San Francisco Bay Area Marine Sanctuaries Project Localized Climate Change Impacts


Photo: Chad King, via sanctuarysimon.org

On Thursday, the California Academy of Sciences kicked off its Oceans Conference with a recently released report on the impacts of climate change on the Gulf of Farallones and Cordell Bank National Marine Sanctuaries. The impacts report is a first step towards a climate change action plan for these sanctuaries. The setting inside a museum with an aquarium was appropriate as fish are among the species that will be impacted by climate change. The Gulf of the Farallones is a 1,255-square-mile area made up of tidal flats, rocky intertidal areas, wetlands, subtidal reefs and coastal beaches. The sanctuary is home to thousands of seals and sea lions, and hosts great white sharks and the largest concentration of breeding seabirds in the continental U.S. The Cordell Bank Sanctuary is a 526 square mile area beyond the Gulf of the Farallones, 52 miles northwest, at the edge of the continental shelf. Endangered humpback whales, porpoises, albatross and marine species are found in these habitats.

The report provides the foundation of information needed to develop climate change action plans for these sanctuaries. The report is the outcome of eighteen months of collaboration among local experts from 16 organizations. The report - titled "Climate Change Impacts: Gulf of the Farallones and Cordell Bank National Marine Sanctuaries" - makes recommendations for future action for sanctuary management.

The report identified some key issues as well as some data gaps. Sea level rise is occurring at the mouth of San Francisco Bay. Ocean acidity levels are rising. Extreme weather events, which are becoming more likely, are causing coastal erosion.

Of perhaps most concern is the northern movement of some species. For example, gray whales, Humboldt squids and bottlenose dolphins all now travel much further north to find food. Sunburst anemones are also now extending into Northern waters. As climate change continues, this trend is expected to get worse.

In the future, the report projects more La Ninas than El Ninos. La Ninas are associated with strong upwelling in the ocean; El Ninos are associated with a lull in the cold upwelling conditions, which typically prevail in that area.

Upwelling is a process that involves wind driven motion of dense, cooler, and nutrient- rich water towards the surface, replacing the warmer, nutrient-depleted surface water. The increased availability in upwelling regions results in high levels of primary productivity and fish production. So upwelling is the key process that begins the food chain. Too much or too little wind can upset the process. Upwelling is projected to increase due to climate change which could be a good thing, as upwelling will cause some waters to get cooler and some fish, such as Coho salmon, prefer cooler waters. However, while upwelling is increasing, inland bays, such as Tomales Bay, are warming. This warming could counterbalance the cold upwelling forces.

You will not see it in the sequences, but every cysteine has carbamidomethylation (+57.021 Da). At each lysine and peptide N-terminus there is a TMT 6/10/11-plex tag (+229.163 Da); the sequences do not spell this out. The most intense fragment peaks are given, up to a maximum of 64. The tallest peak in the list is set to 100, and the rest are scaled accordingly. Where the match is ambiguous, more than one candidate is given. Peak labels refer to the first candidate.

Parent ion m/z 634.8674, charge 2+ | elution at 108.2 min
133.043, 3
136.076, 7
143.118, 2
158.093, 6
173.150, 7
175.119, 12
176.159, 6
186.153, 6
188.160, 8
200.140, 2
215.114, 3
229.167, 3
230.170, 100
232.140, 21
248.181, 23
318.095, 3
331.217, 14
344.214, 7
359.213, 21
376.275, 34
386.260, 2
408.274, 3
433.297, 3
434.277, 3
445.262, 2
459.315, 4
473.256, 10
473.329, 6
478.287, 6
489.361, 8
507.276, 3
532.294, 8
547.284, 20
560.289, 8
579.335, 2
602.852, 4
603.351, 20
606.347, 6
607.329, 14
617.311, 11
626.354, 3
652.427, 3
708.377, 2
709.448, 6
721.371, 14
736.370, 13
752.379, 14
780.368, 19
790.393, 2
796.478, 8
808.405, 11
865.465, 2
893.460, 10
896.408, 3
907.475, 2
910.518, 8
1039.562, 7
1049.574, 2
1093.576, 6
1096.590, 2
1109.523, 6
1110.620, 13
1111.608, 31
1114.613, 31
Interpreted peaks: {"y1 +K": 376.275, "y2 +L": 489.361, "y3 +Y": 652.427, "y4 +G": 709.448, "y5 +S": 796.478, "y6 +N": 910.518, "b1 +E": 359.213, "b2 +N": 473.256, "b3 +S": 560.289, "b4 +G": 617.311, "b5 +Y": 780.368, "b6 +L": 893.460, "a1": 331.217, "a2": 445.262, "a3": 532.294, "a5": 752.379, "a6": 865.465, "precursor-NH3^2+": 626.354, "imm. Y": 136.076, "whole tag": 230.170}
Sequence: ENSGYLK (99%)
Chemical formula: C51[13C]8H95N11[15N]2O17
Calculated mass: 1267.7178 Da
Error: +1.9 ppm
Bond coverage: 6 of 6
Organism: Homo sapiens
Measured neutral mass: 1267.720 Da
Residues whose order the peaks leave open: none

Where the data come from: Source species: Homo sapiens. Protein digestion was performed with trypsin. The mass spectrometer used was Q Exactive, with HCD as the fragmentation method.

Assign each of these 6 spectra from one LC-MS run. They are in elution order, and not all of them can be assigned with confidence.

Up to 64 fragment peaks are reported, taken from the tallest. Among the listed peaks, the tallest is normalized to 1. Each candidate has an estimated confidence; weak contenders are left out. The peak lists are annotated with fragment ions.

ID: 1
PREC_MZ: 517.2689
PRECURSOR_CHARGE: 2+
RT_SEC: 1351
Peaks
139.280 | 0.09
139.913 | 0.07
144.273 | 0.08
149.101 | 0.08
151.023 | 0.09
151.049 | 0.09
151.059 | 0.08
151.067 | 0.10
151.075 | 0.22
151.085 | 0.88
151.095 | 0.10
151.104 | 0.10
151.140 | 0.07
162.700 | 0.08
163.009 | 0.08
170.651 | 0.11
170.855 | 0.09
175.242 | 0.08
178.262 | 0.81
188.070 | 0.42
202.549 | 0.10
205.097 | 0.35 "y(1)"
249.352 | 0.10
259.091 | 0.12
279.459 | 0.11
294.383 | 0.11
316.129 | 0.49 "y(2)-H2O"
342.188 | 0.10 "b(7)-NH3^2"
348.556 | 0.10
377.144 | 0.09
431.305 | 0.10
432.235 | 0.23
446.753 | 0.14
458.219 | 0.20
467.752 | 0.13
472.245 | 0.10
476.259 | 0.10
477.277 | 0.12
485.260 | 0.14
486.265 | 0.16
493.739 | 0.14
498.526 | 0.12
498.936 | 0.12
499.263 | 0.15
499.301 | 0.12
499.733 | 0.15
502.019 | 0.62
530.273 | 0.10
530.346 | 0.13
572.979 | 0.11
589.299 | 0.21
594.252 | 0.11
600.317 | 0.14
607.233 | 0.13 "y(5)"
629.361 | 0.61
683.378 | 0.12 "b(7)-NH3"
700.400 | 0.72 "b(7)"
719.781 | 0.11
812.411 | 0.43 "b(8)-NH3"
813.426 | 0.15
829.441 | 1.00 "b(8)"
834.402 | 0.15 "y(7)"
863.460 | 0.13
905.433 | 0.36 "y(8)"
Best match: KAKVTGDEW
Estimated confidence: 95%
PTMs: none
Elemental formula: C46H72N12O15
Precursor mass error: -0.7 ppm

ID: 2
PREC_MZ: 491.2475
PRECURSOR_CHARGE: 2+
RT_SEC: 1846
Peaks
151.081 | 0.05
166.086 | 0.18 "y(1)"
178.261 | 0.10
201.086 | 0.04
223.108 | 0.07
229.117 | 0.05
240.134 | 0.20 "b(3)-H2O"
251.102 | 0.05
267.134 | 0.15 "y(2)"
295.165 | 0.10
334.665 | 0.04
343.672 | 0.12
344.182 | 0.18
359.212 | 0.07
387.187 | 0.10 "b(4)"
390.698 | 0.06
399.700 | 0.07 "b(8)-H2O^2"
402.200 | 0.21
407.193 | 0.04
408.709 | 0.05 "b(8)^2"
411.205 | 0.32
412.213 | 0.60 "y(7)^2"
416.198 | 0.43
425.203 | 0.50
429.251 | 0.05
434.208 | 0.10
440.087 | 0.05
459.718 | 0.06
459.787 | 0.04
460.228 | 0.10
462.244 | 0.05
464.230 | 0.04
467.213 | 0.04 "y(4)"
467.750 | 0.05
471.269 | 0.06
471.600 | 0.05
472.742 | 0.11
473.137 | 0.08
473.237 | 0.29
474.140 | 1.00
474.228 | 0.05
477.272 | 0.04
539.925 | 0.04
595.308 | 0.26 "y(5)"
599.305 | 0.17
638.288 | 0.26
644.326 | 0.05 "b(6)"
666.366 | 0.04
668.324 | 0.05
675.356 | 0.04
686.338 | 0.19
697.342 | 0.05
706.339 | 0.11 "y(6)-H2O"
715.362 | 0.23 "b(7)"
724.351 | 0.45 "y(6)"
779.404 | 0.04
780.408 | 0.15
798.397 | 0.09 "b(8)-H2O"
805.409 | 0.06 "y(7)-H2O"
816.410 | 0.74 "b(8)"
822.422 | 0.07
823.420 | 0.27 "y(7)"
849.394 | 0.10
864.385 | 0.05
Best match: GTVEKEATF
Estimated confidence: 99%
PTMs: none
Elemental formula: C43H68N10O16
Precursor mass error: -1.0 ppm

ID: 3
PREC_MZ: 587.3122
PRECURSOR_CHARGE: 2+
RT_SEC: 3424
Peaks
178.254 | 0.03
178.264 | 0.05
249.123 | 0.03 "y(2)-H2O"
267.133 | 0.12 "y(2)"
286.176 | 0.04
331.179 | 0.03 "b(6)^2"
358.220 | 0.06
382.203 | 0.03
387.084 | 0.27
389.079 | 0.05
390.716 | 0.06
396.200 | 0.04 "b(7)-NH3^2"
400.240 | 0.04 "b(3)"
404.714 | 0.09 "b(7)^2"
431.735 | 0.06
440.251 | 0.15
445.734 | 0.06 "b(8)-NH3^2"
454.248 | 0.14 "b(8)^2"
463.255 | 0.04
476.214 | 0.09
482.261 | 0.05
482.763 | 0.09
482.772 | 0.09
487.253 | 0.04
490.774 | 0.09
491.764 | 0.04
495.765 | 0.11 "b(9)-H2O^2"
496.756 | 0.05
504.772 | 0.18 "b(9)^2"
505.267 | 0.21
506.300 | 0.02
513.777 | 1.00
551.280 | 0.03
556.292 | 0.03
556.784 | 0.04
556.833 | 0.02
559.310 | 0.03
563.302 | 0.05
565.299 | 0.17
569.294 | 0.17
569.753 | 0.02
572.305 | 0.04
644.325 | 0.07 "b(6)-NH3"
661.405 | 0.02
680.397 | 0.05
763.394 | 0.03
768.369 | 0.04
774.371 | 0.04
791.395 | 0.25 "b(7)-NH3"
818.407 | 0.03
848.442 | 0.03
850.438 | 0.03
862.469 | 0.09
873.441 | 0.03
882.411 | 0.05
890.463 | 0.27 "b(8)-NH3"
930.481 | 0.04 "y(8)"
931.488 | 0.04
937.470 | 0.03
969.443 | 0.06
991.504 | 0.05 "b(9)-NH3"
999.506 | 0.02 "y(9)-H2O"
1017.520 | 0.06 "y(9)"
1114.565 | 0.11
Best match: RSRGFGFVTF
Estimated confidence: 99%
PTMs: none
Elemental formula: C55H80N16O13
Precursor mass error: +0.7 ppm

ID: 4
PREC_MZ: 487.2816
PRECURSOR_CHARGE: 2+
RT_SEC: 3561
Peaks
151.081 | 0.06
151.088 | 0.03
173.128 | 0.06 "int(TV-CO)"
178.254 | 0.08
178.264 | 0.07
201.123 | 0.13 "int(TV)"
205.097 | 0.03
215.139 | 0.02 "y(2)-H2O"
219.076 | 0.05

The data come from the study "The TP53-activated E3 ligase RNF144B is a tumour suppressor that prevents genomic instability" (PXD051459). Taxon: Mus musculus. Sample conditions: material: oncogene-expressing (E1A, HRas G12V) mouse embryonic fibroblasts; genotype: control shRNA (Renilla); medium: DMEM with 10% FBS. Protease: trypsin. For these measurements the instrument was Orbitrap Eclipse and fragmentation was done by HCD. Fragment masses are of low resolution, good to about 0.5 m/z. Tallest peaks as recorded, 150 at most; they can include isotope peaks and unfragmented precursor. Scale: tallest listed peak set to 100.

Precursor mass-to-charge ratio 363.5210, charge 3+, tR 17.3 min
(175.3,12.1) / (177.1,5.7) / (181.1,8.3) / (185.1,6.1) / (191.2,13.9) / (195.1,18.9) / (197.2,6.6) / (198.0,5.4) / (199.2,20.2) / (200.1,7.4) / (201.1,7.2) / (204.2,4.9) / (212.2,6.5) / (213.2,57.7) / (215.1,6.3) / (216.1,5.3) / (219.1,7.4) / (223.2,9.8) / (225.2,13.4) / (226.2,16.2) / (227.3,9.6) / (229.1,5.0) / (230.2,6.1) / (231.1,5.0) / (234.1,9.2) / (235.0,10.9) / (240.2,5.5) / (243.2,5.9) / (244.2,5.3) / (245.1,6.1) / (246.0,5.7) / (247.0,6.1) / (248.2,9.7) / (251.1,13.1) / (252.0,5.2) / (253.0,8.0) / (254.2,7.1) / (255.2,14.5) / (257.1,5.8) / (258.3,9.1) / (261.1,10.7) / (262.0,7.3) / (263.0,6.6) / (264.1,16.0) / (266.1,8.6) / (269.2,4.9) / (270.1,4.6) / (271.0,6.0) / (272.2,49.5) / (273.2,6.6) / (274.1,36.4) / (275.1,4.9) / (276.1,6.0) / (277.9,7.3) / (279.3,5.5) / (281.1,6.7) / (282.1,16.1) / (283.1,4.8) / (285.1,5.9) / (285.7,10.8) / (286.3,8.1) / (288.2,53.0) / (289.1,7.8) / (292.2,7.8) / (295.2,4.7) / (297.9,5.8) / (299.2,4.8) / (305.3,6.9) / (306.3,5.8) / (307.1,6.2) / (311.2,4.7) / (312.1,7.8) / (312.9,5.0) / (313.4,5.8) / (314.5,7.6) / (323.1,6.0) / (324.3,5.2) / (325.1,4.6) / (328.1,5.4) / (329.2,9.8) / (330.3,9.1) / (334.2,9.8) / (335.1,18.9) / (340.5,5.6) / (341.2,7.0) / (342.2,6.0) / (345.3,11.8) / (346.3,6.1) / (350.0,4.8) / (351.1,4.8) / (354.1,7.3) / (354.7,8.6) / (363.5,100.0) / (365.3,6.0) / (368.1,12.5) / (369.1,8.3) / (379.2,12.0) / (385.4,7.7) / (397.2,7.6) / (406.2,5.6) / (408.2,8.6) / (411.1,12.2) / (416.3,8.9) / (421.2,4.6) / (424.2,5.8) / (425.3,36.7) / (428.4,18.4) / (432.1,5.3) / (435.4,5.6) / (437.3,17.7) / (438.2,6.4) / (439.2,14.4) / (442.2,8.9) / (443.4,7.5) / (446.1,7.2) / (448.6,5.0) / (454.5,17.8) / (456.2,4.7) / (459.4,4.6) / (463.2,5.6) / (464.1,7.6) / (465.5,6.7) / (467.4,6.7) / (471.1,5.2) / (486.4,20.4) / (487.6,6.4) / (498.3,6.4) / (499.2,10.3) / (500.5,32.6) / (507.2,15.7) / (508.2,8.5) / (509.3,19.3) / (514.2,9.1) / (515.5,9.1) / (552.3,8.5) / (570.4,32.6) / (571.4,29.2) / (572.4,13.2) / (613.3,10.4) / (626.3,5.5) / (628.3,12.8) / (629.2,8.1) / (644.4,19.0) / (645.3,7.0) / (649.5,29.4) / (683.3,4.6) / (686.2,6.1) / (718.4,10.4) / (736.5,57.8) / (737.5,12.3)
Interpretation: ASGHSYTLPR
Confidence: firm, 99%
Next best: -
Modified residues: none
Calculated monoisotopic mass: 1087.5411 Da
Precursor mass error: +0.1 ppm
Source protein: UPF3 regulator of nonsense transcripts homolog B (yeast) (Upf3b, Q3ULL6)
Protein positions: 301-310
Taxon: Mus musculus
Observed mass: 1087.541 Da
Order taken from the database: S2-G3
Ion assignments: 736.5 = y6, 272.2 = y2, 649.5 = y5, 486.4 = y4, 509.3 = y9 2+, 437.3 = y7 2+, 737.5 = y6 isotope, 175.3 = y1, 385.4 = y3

In this manner, much of the data is inconclusive, and too broad to list specific impacts due to climate change. For example, the data shows that here has been a decline in rockfish at the sanctuaries, but it is unclear if this is associated with climate change.

After the presentation of the report in the Museum's planetarium, there was a panel of several of the report authors giving the public the opportunity to ask questions. One audience member asked about quantifying the economic impact of climate change impacts. Currently there is not a lot of detail in the economic projections. Pacific Institute's reports have some economic information in addition to climate change impacts but their reports do not address the topic of erosion.

The sanctuary administrators want to bridge the gaps between science, management and policy. They are committing to taking action and scientists and managers at the sanctuaries are already working together on next steps.

What are the next steps?
We need to devise policies that promote the ocean's resiliency, so that species can withstand/adapt to climate change. We need to protect valuable assets, including wetlands and buffers that protect the coasts. We need to employ best management practices with sediment reducing Total Maximum Daily Loads (TMDLs) etc.

Stay tuned on the NOAA website for further recommendations and updates.

More on Oceans and Climate Change
Global Warming's Evil Twin: Ocean Acidification
Humboldt Squid May Become Easy Calamari Thanks to Climate Change
Global Warming Caused Marine Dead Zones

Tags: Endangered Species | Fish | Global Climate Change | Oceans | San Francisco | Whales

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